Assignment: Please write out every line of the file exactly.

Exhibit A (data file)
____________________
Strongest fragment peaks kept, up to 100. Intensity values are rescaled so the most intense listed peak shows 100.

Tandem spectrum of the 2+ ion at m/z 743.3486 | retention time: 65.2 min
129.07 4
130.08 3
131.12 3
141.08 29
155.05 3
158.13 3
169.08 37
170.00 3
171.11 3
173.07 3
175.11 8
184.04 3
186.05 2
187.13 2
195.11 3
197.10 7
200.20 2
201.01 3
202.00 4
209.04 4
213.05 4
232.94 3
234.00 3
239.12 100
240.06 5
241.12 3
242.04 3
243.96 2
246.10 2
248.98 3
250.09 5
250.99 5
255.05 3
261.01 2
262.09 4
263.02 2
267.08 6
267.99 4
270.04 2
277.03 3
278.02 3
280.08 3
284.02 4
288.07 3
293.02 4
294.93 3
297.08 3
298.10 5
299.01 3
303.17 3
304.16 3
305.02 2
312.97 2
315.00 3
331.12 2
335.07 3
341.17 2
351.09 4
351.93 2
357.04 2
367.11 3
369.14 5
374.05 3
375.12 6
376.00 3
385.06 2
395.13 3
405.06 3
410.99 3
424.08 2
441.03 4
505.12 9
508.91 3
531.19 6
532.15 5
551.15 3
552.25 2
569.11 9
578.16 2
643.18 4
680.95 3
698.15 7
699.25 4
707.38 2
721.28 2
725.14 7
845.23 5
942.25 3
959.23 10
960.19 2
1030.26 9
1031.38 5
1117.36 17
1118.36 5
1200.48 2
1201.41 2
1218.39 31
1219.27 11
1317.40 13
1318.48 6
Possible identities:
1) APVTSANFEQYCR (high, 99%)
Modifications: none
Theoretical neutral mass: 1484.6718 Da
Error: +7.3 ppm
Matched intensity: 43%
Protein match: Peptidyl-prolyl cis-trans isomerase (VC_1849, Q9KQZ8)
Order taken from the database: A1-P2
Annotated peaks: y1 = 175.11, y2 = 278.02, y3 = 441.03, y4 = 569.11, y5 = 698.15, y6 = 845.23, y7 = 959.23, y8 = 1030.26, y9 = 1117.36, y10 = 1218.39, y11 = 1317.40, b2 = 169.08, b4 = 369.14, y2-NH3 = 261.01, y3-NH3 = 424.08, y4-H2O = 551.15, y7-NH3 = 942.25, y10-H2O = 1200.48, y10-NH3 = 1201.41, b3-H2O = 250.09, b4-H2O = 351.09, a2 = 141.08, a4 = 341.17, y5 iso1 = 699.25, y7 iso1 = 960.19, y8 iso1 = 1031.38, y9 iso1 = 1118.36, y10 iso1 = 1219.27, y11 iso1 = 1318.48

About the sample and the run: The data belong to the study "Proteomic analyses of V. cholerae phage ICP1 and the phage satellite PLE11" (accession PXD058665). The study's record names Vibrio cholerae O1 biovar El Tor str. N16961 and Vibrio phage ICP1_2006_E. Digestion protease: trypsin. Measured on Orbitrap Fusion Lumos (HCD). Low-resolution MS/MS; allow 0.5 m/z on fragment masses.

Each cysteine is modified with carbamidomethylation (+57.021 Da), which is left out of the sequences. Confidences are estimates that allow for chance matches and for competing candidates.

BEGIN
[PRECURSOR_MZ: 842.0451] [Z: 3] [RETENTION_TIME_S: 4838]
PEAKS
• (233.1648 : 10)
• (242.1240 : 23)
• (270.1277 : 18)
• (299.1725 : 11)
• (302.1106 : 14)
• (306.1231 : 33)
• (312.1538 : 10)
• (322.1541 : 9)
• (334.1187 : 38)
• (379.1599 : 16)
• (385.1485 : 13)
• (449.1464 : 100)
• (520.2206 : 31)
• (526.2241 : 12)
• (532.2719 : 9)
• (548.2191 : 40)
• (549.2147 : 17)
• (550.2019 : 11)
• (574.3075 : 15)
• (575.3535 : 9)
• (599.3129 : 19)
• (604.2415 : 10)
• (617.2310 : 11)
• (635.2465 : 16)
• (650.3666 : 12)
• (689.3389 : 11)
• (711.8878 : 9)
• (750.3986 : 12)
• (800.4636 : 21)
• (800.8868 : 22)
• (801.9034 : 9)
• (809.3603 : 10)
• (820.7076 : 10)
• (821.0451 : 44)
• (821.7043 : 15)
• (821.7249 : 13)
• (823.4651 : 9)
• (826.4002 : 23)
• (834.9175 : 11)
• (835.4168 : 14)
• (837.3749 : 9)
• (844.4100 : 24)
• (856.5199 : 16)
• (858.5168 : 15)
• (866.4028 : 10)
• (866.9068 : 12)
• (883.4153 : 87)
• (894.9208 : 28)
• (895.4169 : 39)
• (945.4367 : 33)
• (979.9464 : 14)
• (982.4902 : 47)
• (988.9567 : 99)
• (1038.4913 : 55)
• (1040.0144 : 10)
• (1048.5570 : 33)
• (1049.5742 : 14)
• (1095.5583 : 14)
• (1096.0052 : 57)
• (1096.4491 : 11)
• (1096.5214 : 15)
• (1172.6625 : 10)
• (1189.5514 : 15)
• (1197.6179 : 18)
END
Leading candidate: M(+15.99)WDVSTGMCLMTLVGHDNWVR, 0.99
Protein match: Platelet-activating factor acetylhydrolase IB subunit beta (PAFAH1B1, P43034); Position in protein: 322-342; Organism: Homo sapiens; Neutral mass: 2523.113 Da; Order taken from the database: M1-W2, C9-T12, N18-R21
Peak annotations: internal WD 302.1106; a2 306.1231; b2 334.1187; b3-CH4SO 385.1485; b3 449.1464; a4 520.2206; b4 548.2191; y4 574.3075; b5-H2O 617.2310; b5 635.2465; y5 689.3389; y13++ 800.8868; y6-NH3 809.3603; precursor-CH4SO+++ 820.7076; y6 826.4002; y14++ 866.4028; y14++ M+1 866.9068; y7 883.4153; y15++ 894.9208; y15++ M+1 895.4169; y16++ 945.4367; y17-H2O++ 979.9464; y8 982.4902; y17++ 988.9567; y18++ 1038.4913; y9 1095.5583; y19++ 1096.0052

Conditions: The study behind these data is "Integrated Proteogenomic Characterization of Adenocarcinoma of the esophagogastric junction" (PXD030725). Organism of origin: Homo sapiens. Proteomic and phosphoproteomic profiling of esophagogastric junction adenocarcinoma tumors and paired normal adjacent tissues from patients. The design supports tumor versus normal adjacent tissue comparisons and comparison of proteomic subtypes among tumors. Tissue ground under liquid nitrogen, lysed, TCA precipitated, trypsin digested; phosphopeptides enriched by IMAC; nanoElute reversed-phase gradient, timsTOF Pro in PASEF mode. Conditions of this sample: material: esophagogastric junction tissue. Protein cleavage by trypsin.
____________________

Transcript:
Strongest fragment peaks kept, up to 100. Intensity values are rescaled so the most intense listed peak shows 100.

Tandem spectrum of the 2+ ion at m/z 743.3486 | retention time: 65.2 min
129.07 4
130.08 3
131.12 3
141.08 29
155.05 3
158.13 3
169.08 37
170.00 3
171.11 3
173.07 3
175.11 8
184.04 3
186.05 2
187.13 2
195.11 3
197.10 7
200.20 2
201.01 3
202.00 4
209.04 4
213.05 4
232.94 3
234.00 3
239.12 100
240.06 5
241.12 3
242.04 3
243.96 2
246.10 2
248.98 3
250.09 5
250.99 5
255.05 3
261.01 2
262.09 4
263.02 2
267.08 6
267.99 4
270.04 2
277.03 3
278.02 3
280.08 3
284.02 4
288.07 3
293.02 4
294.93 3
297.08 3
298.10 5
299.01 3
303.17 3
304.16 3
305.02 2
312.97 2
315.00 3
331.12 2
335.07 3
341.17 2
351.09 4
351.93 2
357.04 2
367.11 3
369.14 5
374.05 3
375.12 6
376.00 3
385.06 2
395.13 3
405.06 3
410.99 3
424.08 2
441.03 4
505.12 9
508.91 3
531.19 6
532.15 5
551.15 3
552.25 2
569.11 9
578.16 2
643.18 4
680.95 3
698.15 7
699.25 4
707.38 2
721.28 2
725.14 7
845.23 5
942.25 3
959.23 10
960.19 2
1030.26 9
1031.38 5
1117.36 17
1118.36 5
1200.48 2
1201.41 2
1218.39 31
1219.27 11
1317.40 13
1318.48 6
Possible identities:
1) APVTSANFEQYCR (high, 99%)
Modifications: none
Theoretical neutral mass: 1484.6718 Da
Error: +7.3 ppm
Matched intensity: 43%
Protein match: Peptidyl-prolyl cis-trans isomerase (VC_1849, Q9KQZ8)
Order taken from the database: A1-P2
Annotated peaks: y1 = 175.11, y2 = 278.02, y3 = 441.03, y4 = 569.11, y5 = 698.15, y6 = 845.23, y7 = 959.23, y8 = 1030.26, y9 = 1117.36, y10 = 1218.39, y11 = 1317.40, b2 = 169.08, b4 = 369.14, y2-NH3 = 261.01, y3-NH3 = 424.08, y4-H2O = 551.15, y7-NH3 = 942.25, y10-H2O = 1200.48, y10-NH3 = 1201.41, b3-H2O = 250.09, b4-H2O = 351.09, a2 = 141.08, a4 = 341.17, y5 iso1 = 699.25, y7 iso1 = 960.19, y8 iso1 = 1031.38, y9 iso1 = 1118.36, y10 iso1 = 1219.27, y11 iso1 = 1318.48

About the sample and the run: The data belong to the study "Proteomic analyses of V. cholerae phage ICP1 and the phage satellite PLE11" (accession PXD058665). The study's record names Vibrio cholerae O1 biovar El Tor str. N16961 and Vibrio phage ICP1_2006_E. Digestion protease: trypsin. Measured on Orbitrap Fusion Lumos (HCD). Low-resolution MS/MS; allow 0.5 m/z on fragment masses.

Each cysteine is modified with carbamidomethylation (+57.021 Da), which is left out of the sequences. Confidences are estimates that allow for chance matches and for competing candidates.

BEGIN
[PRECURSOR_MZ: 842.0451] [Z: 3] [RETENTION_TIME_S: 4838]
PEAKS
• (233.1648 : 10)
• (242.1240 : 23)
• (270.1277 : 18)
• (299.1725 : 11)
• (302.1106 : 14)
• (306.1231 : 33)
• (312.1538 : 10)
• (322.1541 : 9)
• (334.1187 : 38)
• (379.1599 : 16)
• (385.1485 : 13)
• (449.1464 : 100)
• (520.2206 : 31)
• (526.2241 : 12)
• (532.2719 : 9)
• (548.2191 : 40)
• (549.2147 : 17)
• (550.2019 : 11)
• (574.3075 : 15)
• (575.3535 : 9)
• (599.3129 : 19)
• (604.2415 : 10)
• (617.2310 : 11)
• (635.2465 : 16)
• (650.3666 : 12)
• (689.3389 : 11)
• (711.8878 : 9)
• (750.3986 : 12)
• (800.4636 : 21)
• (800.8868 : 22)
• (801.9034 : 9)
• (809.3603 : 10)
• (820.7076 : 10)
• (821.0451 : 44)
• (821.7043 : 15)
• (821.7249 : 13)
• (823.4651 : 9)
• (826.4002 : 23)
• (834.9175 : 11)
• (835.4168 : 14)
• (837.3749 : 9)
• (844.4100 : 24)
• (856.5199 : 16)
• (858.5168 : 15)
• (866.4028 : 10)
• (866.9068 : 12)
• (883.4153 : 87)
• (894.9208 : 28)
• (895.4169 : 39)
• (945.4367 : 33)
• (979.9464 : 14)
• (982.4902 : 47)
• (988.9567 : 99)
• (1038.4913 : 55)
• (1040.0144 : 10)
• (1048.5570 : 33)
• (1049.5742 : 14)
• (1095.5583 : 14)
• (1096.0052 : 57)
• (1096.4491 : 11)
• (1096.5214 : 15)
• (1172.6625 : 10)
• (1189.5514 : 15)
• (1197.6179 : 18)
END
Leading candidate: M(+15.99)WDVSTGMCLMTLVGHDNWVR, 0.99
Protein match: Platelet-activating factor acetylhydrolase IB subunit beta (PAFAH1B1, P43034); Position in protein: 322-342; Organism: Homo sapiens; Neutral mass: 2523.113 Da; Order taken from the database: M1-W2, C9-T12, N18-R21
Peak annotations: internal WD 302.1106; a2 306.1231; b2 334.1187; b3-CH4SO 385.1485; b3 449.1464; a4 520.2206; b4 548.2191; y4 574.3075; b5-H2O 617.2310; b5 635.2465; y5 689.3389; y13++ 800.8868; y6-NH3 809.3603; precursor-CH4SO+++ 820.7076; y6 826.4002; y14++ 866.4028; y14++ M+1 866.9068; y7 883.4153; y15++ 894.9208; y15++ M+1 895.4169; y16++ 945.4367; y17-H2O++ 979.9464; y8 982.4902; y17++ 988.9567; y18++ 1038.4913; y9 1095.5583; y19++ 1096.0052

Conditions: The study behind these data is "Integrated Proteogenomic Characterization of Adenocarcinoma of the esophagogastric junction" (PXD030725). Organism of origin: Homo sapiens. Proteomic and phosphoproteomic profiling of esophagogastric junction adenocarcinoma tumors and paired normal adjacent tissues from patients. The design supports tumor versus normal adjacent tissue comparisons and comparison of proteomic subtypes among tumors. Tissue ground under liquid nitrogen, lysed, TCA precipitated, trypsin digested; phosphopeptides enriched by IMAC; nanoElute reversed-phase gradient, timsTOF Pro in PASEF mode. Conditions of this sample: material: esophagogastric junction tissue. Protein cleavage by trypsin.